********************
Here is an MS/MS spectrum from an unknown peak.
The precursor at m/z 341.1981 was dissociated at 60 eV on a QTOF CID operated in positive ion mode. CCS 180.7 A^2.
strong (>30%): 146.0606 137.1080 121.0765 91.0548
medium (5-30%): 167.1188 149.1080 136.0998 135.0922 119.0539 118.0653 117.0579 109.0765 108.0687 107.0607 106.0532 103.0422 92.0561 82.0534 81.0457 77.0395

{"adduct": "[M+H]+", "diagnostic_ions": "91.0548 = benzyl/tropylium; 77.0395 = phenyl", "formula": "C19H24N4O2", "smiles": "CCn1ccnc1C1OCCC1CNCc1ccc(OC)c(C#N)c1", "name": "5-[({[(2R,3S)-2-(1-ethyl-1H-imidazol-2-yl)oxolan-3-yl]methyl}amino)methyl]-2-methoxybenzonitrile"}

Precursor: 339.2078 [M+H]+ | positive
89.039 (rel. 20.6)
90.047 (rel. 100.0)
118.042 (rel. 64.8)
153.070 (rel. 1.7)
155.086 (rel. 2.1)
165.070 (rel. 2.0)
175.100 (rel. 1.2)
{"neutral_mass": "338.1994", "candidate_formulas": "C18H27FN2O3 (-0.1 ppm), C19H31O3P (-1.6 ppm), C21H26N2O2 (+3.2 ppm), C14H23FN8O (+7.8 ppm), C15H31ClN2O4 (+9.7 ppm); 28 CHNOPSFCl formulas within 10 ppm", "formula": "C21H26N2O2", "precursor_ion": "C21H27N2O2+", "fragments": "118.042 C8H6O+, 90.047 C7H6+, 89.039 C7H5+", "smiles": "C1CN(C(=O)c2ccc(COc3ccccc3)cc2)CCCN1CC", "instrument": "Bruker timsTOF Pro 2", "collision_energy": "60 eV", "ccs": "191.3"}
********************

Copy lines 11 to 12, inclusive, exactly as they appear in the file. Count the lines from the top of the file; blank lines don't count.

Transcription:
155.086 (rel. 2.1)
165.070 (rel. 2.0)